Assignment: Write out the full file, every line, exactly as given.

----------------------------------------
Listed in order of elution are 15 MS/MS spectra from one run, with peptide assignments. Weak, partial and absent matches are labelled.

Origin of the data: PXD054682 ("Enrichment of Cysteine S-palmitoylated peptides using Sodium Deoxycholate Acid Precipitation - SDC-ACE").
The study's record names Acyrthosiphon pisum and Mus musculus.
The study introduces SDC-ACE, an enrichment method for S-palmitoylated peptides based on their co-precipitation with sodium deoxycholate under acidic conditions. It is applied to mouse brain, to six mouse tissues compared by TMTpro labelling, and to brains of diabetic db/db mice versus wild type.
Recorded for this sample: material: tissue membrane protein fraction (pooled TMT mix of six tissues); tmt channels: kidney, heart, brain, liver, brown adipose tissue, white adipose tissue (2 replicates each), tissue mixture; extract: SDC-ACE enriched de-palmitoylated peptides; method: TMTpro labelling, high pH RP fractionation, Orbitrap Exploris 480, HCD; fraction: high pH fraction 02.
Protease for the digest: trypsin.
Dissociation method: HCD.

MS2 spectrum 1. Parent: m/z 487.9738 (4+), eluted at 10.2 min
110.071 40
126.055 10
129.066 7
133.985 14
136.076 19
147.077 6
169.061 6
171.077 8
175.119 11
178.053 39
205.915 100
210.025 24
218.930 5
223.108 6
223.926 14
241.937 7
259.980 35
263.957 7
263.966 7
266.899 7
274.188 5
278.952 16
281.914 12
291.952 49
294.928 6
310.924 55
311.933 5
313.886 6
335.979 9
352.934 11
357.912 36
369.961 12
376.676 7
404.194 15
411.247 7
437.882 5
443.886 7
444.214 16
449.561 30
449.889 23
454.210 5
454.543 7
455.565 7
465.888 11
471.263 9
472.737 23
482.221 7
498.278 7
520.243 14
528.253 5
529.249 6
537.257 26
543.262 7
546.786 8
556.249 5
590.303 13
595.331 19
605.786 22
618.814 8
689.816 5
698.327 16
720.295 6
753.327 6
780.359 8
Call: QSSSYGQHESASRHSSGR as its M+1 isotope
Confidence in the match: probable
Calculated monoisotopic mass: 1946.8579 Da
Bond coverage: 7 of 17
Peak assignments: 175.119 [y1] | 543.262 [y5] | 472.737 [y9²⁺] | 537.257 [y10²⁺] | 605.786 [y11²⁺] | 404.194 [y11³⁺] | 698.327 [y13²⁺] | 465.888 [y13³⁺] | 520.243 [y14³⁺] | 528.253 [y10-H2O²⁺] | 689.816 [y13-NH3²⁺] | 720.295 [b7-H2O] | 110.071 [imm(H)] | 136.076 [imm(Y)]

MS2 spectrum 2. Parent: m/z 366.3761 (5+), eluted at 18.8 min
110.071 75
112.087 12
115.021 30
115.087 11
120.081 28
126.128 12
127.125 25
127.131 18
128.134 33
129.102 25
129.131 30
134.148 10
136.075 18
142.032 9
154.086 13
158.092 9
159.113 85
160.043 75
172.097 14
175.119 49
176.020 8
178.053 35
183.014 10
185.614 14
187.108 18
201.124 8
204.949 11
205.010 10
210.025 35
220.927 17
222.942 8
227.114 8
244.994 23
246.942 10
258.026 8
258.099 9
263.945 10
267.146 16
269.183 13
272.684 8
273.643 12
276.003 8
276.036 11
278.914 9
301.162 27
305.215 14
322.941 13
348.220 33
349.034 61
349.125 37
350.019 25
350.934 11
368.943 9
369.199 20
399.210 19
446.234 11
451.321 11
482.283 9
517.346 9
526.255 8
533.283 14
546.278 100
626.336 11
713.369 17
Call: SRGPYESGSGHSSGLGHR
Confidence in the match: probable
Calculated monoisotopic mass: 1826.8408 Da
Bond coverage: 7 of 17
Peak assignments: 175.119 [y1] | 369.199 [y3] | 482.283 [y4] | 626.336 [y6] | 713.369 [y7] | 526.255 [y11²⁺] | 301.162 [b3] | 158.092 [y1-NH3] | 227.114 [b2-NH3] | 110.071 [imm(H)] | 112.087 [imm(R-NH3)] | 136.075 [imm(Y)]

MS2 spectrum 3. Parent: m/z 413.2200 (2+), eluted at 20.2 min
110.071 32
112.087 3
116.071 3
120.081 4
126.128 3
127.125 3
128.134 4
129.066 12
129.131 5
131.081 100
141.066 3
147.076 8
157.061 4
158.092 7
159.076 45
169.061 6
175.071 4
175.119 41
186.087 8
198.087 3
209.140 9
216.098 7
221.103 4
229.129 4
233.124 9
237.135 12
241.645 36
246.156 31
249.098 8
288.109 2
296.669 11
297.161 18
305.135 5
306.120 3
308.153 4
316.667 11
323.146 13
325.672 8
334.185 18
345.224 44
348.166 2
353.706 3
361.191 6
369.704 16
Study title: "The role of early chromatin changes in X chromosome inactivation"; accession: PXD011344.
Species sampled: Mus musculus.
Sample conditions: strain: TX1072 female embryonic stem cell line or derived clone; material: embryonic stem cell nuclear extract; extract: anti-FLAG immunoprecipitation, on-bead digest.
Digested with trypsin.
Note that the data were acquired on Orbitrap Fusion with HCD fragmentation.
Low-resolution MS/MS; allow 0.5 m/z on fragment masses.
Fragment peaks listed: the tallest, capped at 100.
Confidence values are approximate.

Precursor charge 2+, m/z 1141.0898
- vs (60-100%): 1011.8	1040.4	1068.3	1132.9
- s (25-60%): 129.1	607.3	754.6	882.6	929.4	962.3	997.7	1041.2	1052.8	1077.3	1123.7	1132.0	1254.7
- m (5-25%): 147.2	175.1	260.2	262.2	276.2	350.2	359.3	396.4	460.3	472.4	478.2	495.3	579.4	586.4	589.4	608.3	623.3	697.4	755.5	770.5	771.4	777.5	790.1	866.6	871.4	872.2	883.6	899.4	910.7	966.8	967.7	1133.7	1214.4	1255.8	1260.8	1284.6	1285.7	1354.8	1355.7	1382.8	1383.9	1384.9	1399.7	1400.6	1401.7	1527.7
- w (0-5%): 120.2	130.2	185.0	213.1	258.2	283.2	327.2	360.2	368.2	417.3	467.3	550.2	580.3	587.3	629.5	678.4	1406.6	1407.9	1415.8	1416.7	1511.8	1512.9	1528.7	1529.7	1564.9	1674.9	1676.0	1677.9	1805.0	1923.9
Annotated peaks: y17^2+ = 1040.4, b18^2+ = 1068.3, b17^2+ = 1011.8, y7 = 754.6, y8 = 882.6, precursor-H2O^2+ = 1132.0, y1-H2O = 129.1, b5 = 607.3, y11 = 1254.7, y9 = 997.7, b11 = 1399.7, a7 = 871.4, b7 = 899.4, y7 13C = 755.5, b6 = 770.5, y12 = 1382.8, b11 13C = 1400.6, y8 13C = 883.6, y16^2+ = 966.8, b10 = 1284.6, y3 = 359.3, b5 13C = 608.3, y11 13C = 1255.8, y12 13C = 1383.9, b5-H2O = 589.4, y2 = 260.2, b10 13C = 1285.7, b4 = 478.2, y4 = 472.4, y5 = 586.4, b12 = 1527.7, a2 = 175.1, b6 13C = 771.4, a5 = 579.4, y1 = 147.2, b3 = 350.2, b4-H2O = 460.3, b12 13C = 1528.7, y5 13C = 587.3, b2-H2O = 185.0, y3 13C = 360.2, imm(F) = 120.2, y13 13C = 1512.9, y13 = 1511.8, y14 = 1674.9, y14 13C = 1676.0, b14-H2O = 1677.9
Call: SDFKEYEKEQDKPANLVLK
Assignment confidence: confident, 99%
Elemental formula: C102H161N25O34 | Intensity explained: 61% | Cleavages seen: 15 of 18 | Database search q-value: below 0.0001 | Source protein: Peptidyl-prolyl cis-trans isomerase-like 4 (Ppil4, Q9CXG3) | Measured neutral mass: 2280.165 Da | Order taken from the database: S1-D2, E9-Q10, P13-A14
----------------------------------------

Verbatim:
Listed in order of elution are 15 MS/MS spectra from one run, with peptide assignments. Weak, partial and absent matches are labelled.

Origin of the data: PXD054682 ("Enrichment of Cysteine S-palmitoylated peptides using Sodium Deoxycholate Acid Precipitation - SDC-ACE").
The study's record names Acyrthosiphon pisum and Mus musculus.
The study introduces SDC-ACE, an enrichment method for S-palmitoylated peptides based on their co-precipitation with sodium deoxycholate under acidic conditions. It is applied to mouse brain, to six mouse tissues compared by TMTpro labelling, and to brains of diabetic db/db mice versus wild type.
Recorded for this sample: material: tissue membrane protein fraction (pooled TMT mix of six tissues); tmt channels: kidney, heart, brain, liver, brown adipose tissue, white adipose tissue (2 replicates each), tissue mixture; extract: SDC-ACE enriched de-palmitoylated peptides; method: TMTpro labelling, high pH RP fractionation, Orbitrap Exploris 480, HCD; fraction: high pH fraction 02.
Protease for the digest: trypsin.
Dissociation method: HCD.

MS2 spectrum 1. Parent: m/z 487.9738 (4+), eluted at 10.2 min
110.071 40
126.055 10
129.066 7
133.985 14
136.076 19
147.077 6
169.061 6
171.077 8
175.119 11
178.053 39
205.915 100
210.025 24
218.930 5
223.108 6
223.926 14
241.937 7
259.980 35
263.957 7
263.966 7
266.899 7
274.188 5
278.952 16
281.914 12
291.952 49
294.928 6
310.924 55
311.933 5
313.886 6
335.979 9
352.934 11
357.912 36
369.961 12
376.676 7
404.194 15
411.247 7
437.882 5
443.886 7
444.214 16
449.561 30
449.889 23
454.210 5
454.543 7
455.565 7
465.888 11
471.263 9
472.737 23
482.221 7
498.278 7
520.243 14
528.253 5
529.249 6
537.257 26
543.262 7
546.786 8
556.249 5
590.303 13
595.331 19
605.786 22
618.814 8
689.816 5
698.327 16
720.295 6
753.327 6
780.359 8
Call: QSSSYGQHESASRHSSGR as its M+1 isotope
Confidence in the match: probable
Calculated monoisotopic mass: 1946.8579 Da
Bond coverage: 7 of 17
Peak assignments: 175.119 [y1] | 543.262 [y5] | 472.737 [y9²⁺] | 537.257 [y10²⁺] | 605.786 [y11²⁺] | 404.194 [y11³⁺] | 698.327 [y13²⁺] | 465.888 [y13³⁺] | 520.243 [y14³⁺] | 528.253 [y10-H2O²⁺] | 689.816 [y13-NH3²⁺] | 720.295 [b7-H2O] | 110.071 [imm(H)] | 136.076 [imm(Y)]

MS2 spectrum 2. Parent: m/z 366.3761 (5+), eluted at 18.8 min
110.071 75
112.087 12
115.021 30
115.087 11
120.081 28
126.128 12
127.125 25
127.131 18
128.134 33
129.102 25
129.131 30
134.148 10
136.075 18
142.032 9
154.086 13
158.092 9
159.113 85
160.043 75
172.097 14
175.119 49
176.020 8
178.053 35
183.014 10
185.614 14
187.108 18
201.124 8
204.949 11
205.010 10
210.025 35
220.927 17
222.942 8
227.114 8
244.994 23
246.942 10
258.026 8
258.099 9
263.945 10
267.146 16
269.183 13
272.684 8
273.643 12
276.003 8
276.036 11
278.914 9
301.162 27
305.215 14
322.941 13
348.220 33
349.034 61
349.125 37
350.019 25
350.934 11
368.943 9
369.199 20
399.210 19
446.234 11
451.321 11
482.283 9
517.346 9
526.255 8
533.283 14
546.278 100
626.336 11
713.369 17
Call: SRGPYESGSGHSSGLGHR
Confidence in the match: probable
Calculated monoisotopic mass: 1826.8408 Da
Bond coverage: 7 of 17
Peak assignments: 175.119 [y1] | 369.199 [y3] | 482.283 [y4] | 626.336 [y6] | 713.369 [y7] | 526.255 [y11²⁺] | 301.162 [b3] | 158.092 [y1-NH3] | 227.114 [b2-NH3] | 110.071 [imm(H)] | 112.087 [imm(R-NH3)] | 136.075 [imm(Y)]

MS2 spectrum 3. Parent: m/z 413.2200 (2+), eluted at 20.2 min
110.071 32
112.087 3
116.071 3
120.081 4
126.128 3
127.125 3
128.134 4
129.066 12
129.131 5
131.081 100
141.066 3
147.076 8
157.061 4
158.092 7
159.076 45
169.061 6
175.071 4
175.119 41
186.087 8
198.087 3
209.140 9
216.098 7
221.103 4
229.129 4
233.124 9
237.135 12
241.645 36
246.156 31
249.098 8
288.109 2
296.669 11
297.161 18
305.135 5
306.120 3
308.153 4
316.667 11
323.146 13
325.672 8
334.185 18
345.224 44
348.166 2
353.706 3
361.191 6
369.704 16
Study title: "The role of early chromatin changes in X chromosome inactivation"; accession: PXD011344.
Species sampled: Mus musculus.
Sample conditions: strain: TX1072 female embryonic stem cell line or derived clone; material: embryonic stem cell nuclear extract; extract: anti-FLAG immunoprecipitation, on-bead digest.
Digested with trypsin.
Note that the data were acquired on Orbitrap Fusion with HCD fragmentation.
Low-resolution MS/MS; allow 0.5 m/z on fragment masses.
Fragment peaks listed: the tallest, capped at 100.
Confidence values are approximate.

Precursor charge 2+, m/z 1141.0898
- vs (60-100%): 1011.8	1040.4	1068.3	1132.9
- s (25-60%): 129.1	607.3	754.6	882.6	929.4	962.3	997.7	1041.2	1052.8	1077.3	1123.7	1132.0	1254.7
- m (5-25%): 147.2	175.1	260.2	262.2	276.2	350.2	359.3	396.4	460.3	472.4	478.2	495.3	579.4	586.4	589.4	608.3	623.3	697.4	755.5	770.5	771.4	777.5	790.1	866.6	871.4	872.2	883.6	899.4	910.7	966.8	967.7	1133.7	1214.4	1255.8	1260.8	1284.6	1285.7	1354.8	1355.7	1382.8	1383.9	1384.9	1399.7	1400.6	1401.7	1527.7
- w (0-5%): 120.2	130.2	185.0	213.1	258.2	283.2	327.2	360.2	368.2	417.3	467.3	550.2	580.3	587.3	629.5	678.4	1406.6	1407.9	1415.8	1416.7	1511.8	1512.9	1528.7	1529.7	1564.9	1674.9	1676.0	1677.9	1805.0	1923.9
Annotated peaks: y17^2+ = 1040.4, b18^2+ = 1068.3, b17^2+ = 1011.8, y7 = 754.6, y8 = 882.6, precursor-H2O^2+ = 1132.0, y1-H2O = 129.1, b5 = 607.3, y11 = 1254.7, y9 = 997.7, b11 = 1399.7, a7 = 871.4, b7 = 899.4, y7 13C = 755.5, b6 = 770.5, y12 = 1382.8, b11 13C = 1400.6, y8 13C = 883.6, y16^2+ = 966.8, b10 = 1284.6, y3 = 359.3, b5 13C = 608.3, y11 13C = 1255.8, y12 13C = 1383.9, b5-H2O = 589.4, y2 = 260.2, b10 13C = 1285.7, b4 = 478.2, y4 = 472.4, y5 = 586.4, b12 = 1527.7, a2 = 175.1, b6 13C = 771.4, a5 = 579.4, y1 = 147.2, b3 = 350.2, b4-H2O = 460.3, b12 13C = 1528.7, y5 13C = 587.3, b2-H2O = 185.0, y3 13C = 360.2, imm(F) = 120.2, y13 13C = 1512.9, y13 = 1511.8, y14 = 1674.9, y14 13C = 1676.0, b14-H2O = 1677.9
Call: SDFKEYEKEQDKPANLVLK
Assignment confidence: confident, 99%
Elemental formula: C102H161N25O34 | Intensity explained: 61% | Cleavages seen: 15 of 18 | Database search q-value: below 0.0001 | Source protein: Peptidyl-prolyl cis-trans isomerase-like 4 (Ppil4, Q9CXG3) | Measured neutral mass: 2280.165 Da | Order taken from the database: S1-D2, E9-Q10, P13-A14